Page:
Saturday, June 14, 2008


I've been pondering the place of pedagogy as opposed to andragogy within 21st century learning environments. Is it a case of either/or both within the classroom?

The trigger for this was in watching a group of teachers observe a classroom setting. The children were away on the task to hand, engaged, interdependent on their fellow team members to uncover new ideas. The majority of the observers were unable to resist and they inched their way forward until they too became involved. The interactions within the groups now changed. The children, instead of looking and talking with one another, now focused their attention, often for the reassurance that their answers were correct, on the teacher.

My thoughts? How much faith do we really have in our children's ability to learn?

Pedagogy is described as the art or science of being a teacher. From the Greek "to lead a child," pedagogy relates to the science of teaching children.
Androgogy, the science of teaching adults.

Pedagogy is generally teacher-centred, Androgogy learner-centred.

Pedagogy has the teacher deciding who should learn what, when and how.
Andragogy has the learner in charge of their learning.

Historically I can see that there would have been clear distinctions. After all adults knew it all, and students were subservient within these understandings. Yet, I wonder now if those distinctions are no longer clear, that perhaps the two are battling or merging within today's 21st century world, with a match winner in Andragogy.

Popularized by Knowles, Andragogy assumes that adults, unlike children,
- enjoy learning which has relevance to real-life tasks
- are self directed, can self-evaluate
- provide a rich resource for one another (because of their experiences)
- prefer learning to be organized around life/work situations rather than around subject matter
- prefer problem-based learning which is applicable to their lives.
- have internal motivators for learning: self value, recognition, better quality of life etc

Following an Andragogical approach, a teacher becomes the facilitator of learning, providing materials and resources, assisting to keep discussions in the right direction, staying out of the way to let learning happen

Pedagogy on the other hand includes a wide variety of theorists e.g. Bloom, Dewey, Vygotsky, Piaget, Steiner, Montessori and extends to a wide range of practices. However, from what I have read pedagogy seems to fall very much within the traditional approach to classroom practice.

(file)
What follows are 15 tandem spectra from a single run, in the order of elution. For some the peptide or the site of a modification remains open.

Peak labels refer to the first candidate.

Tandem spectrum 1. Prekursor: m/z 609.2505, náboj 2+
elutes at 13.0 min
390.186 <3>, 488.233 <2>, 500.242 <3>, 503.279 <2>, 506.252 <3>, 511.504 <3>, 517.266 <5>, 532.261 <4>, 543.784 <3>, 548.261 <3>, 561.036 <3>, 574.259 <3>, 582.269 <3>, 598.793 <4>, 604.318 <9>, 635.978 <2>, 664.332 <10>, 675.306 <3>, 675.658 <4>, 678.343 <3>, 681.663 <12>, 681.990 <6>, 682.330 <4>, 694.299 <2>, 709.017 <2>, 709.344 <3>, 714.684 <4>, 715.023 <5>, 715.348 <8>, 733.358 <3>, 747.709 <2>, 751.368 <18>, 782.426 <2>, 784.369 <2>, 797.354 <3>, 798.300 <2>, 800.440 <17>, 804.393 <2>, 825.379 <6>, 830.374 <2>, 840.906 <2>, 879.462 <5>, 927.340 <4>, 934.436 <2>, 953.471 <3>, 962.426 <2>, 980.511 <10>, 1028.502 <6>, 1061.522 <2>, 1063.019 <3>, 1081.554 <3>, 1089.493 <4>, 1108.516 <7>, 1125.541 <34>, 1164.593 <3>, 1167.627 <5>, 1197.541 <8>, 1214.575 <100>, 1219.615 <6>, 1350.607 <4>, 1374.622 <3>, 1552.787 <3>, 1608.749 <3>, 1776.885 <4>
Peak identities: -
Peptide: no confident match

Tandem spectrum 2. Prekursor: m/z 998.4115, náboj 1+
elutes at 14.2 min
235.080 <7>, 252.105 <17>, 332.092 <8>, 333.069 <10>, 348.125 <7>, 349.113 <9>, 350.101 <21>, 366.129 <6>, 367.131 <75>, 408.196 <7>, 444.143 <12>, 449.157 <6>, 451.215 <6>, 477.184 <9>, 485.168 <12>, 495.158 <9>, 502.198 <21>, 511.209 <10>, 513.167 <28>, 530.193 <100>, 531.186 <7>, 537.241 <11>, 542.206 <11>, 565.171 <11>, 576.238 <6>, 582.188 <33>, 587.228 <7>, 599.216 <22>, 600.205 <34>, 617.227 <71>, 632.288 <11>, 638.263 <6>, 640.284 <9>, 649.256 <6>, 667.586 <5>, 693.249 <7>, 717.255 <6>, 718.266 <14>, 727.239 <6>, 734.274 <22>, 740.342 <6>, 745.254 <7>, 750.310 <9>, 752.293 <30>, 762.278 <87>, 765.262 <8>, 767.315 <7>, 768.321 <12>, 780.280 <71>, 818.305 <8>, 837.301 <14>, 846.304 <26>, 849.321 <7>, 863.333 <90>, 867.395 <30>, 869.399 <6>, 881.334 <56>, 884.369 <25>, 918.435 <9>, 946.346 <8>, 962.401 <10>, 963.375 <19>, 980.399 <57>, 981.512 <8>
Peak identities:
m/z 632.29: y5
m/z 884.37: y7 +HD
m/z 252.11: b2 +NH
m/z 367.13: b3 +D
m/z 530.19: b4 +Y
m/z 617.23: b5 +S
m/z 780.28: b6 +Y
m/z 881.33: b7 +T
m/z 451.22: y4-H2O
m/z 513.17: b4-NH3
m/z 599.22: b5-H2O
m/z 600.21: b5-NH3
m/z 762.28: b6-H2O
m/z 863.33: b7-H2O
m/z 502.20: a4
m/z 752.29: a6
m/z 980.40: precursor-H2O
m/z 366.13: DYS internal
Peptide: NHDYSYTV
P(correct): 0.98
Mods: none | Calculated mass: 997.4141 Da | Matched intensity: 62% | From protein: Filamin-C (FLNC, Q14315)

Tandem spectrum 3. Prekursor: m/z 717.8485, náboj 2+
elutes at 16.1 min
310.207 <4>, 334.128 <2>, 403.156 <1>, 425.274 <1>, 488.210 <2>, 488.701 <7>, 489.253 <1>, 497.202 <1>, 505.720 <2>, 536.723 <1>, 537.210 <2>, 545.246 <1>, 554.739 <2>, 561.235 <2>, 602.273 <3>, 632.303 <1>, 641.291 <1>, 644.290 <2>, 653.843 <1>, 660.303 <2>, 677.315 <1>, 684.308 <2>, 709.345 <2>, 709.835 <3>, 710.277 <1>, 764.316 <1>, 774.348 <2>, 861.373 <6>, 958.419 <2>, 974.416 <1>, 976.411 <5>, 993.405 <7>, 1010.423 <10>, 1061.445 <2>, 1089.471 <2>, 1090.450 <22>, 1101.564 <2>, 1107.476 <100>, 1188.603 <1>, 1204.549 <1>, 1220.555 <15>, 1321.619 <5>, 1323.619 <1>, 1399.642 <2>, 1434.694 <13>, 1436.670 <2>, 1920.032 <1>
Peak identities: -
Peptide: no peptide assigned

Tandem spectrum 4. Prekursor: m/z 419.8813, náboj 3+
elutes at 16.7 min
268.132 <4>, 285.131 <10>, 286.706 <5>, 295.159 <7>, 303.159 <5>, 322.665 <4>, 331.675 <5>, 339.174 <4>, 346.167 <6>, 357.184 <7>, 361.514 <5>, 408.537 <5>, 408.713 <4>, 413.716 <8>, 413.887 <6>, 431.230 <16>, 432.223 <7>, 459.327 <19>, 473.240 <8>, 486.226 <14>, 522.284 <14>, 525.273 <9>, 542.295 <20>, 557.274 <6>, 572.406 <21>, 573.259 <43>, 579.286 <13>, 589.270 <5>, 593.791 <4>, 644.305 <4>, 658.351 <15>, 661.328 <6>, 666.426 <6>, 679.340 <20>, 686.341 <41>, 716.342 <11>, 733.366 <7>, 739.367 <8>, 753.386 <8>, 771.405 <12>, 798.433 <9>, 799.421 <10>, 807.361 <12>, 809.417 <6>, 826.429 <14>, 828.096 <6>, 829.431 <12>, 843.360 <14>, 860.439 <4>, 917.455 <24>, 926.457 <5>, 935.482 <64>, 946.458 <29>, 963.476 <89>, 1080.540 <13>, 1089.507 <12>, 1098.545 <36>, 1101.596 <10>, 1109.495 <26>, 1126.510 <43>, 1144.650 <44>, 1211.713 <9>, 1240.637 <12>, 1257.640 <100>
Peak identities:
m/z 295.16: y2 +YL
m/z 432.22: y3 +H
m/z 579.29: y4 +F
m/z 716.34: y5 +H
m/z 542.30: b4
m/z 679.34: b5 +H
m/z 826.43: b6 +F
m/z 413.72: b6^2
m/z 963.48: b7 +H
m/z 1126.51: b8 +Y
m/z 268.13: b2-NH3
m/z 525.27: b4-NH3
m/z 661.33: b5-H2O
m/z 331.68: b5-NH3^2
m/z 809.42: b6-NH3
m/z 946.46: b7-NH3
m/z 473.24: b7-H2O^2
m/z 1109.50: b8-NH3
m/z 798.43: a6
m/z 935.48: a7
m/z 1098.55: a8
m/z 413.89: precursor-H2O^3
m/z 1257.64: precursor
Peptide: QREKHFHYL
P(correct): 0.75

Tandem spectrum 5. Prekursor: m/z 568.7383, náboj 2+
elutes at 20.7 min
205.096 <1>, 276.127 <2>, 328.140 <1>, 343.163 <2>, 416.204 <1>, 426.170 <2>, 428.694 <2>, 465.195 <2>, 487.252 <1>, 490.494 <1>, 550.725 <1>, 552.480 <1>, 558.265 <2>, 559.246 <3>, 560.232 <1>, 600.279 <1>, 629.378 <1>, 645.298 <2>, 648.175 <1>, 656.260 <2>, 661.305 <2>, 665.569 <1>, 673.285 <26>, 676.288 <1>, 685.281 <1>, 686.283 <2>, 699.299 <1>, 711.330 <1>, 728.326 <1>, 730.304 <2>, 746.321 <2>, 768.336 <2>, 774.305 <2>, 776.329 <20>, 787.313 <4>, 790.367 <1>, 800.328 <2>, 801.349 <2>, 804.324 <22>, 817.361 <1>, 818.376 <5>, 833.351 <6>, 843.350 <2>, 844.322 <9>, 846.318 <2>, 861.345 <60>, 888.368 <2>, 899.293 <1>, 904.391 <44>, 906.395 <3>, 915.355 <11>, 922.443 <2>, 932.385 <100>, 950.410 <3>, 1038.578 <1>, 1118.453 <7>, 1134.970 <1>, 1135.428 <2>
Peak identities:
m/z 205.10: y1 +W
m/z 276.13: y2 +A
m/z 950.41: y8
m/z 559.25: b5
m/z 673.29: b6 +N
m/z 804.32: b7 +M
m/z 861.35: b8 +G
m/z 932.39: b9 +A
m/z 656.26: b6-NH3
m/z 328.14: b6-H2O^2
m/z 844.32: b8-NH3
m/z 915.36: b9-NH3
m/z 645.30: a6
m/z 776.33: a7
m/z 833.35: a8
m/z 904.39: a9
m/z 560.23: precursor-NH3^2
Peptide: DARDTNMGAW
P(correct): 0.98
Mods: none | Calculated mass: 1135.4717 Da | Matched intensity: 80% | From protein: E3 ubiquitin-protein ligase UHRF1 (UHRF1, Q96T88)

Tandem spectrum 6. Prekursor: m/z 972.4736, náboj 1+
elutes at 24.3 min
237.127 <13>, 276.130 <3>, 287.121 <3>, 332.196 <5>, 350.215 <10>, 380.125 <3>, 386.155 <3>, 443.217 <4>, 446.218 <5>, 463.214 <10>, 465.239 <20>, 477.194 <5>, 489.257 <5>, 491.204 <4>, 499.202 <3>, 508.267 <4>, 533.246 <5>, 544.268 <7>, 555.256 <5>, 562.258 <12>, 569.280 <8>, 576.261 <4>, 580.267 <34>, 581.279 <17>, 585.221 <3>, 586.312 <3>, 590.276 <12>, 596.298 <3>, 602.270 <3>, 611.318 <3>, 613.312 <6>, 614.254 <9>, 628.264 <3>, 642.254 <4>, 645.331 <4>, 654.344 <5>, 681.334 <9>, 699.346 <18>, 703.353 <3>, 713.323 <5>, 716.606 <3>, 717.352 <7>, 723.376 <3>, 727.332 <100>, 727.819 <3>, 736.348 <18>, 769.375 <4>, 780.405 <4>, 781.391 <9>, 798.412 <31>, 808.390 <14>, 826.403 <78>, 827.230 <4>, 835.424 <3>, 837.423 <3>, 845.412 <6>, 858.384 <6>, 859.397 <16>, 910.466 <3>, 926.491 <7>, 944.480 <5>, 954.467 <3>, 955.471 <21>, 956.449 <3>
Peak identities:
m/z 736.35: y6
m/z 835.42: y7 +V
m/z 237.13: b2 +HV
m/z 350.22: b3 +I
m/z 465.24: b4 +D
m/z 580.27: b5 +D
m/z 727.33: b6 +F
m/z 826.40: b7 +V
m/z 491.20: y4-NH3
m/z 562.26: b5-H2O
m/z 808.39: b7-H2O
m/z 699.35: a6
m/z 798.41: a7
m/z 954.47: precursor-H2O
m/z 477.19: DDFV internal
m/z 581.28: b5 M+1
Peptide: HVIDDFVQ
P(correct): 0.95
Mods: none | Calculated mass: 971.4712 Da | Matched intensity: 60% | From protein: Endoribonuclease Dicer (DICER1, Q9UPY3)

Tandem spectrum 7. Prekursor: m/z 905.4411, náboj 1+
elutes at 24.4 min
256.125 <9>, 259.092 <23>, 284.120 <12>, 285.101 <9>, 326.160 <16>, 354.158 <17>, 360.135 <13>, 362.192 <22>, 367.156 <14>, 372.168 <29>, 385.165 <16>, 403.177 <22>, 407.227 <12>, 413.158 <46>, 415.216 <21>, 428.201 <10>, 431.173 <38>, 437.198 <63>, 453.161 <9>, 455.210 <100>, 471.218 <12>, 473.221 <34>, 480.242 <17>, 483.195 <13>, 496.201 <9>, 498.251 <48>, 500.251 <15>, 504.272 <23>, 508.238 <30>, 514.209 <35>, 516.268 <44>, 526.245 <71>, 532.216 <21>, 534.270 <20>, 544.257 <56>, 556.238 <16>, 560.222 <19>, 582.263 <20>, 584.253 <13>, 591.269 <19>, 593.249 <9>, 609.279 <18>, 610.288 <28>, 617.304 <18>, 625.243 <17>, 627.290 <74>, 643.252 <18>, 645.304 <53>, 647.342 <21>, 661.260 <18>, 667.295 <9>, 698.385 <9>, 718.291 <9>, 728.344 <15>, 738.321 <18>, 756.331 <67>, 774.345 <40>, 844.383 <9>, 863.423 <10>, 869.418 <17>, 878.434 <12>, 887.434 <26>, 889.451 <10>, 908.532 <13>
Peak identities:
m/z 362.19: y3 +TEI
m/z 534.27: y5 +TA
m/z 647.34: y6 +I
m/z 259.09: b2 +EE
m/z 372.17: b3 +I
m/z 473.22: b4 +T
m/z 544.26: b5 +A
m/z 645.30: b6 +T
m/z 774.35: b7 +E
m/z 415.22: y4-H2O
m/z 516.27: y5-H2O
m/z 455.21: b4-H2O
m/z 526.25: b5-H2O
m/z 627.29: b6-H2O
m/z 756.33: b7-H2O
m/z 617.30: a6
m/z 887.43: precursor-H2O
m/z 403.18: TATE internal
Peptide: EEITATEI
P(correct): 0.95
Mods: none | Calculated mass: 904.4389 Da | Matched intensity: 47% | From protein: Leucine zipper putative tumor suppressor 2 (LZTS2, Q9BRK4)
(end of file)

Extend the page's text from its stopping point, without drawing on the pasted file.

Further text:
The student's learning success is dependent upon the Teacher...
- telling them what they have to learn in order to advance to the next level
- directing, controlling and assuming responsibility for what is taught and how it is learned
· evaluating the learning.

"How does a connected, constructivist learning environment where students often have as much if not more knowledge than the "teacher" about the process, tools or matter of learning, fall into a "pedagogical" framework?" I wonder...

I a rich,real and relevant learning environment would androgogical practices provide better success?

I suspect a framework of andragogy is far more relevant. Perhaps the "age" for androgogy has descended. Perhaps it may
simply be a definition of when someone becomes an adult learner - the age of maturation so to speak.

Androgogy can be used with children. Perhaps too pedagogical approaches can also work with adults. After all this is the framework which has supported us to become teachers.

My concern is whether this still works for today's students and in today's world and if indeed it ever really did work for the large number of students all over the world who have not gone on to become teachers....

I guess it comes down to the faith we have in ourselves to "make a difference" and in our own children's ability to learn and do the same.

1 comment:

Manaia Kindergarten said...

Hi Lorraine
Very thought provoking ponderings! As a Kindergarten Teacher we are constantly challenging ourselves to let the children take control of their learning - using the emergent curriculum and picking up on their interests and guiding them to extend their learning and set themselves learning goals. We are continually impressed by the amount of powerful learning that is happening with children under 5 when they are "choosing" their learning path and are totally engaged in their interests. I will share your ponderings with my team members...
Manaia Kindergarten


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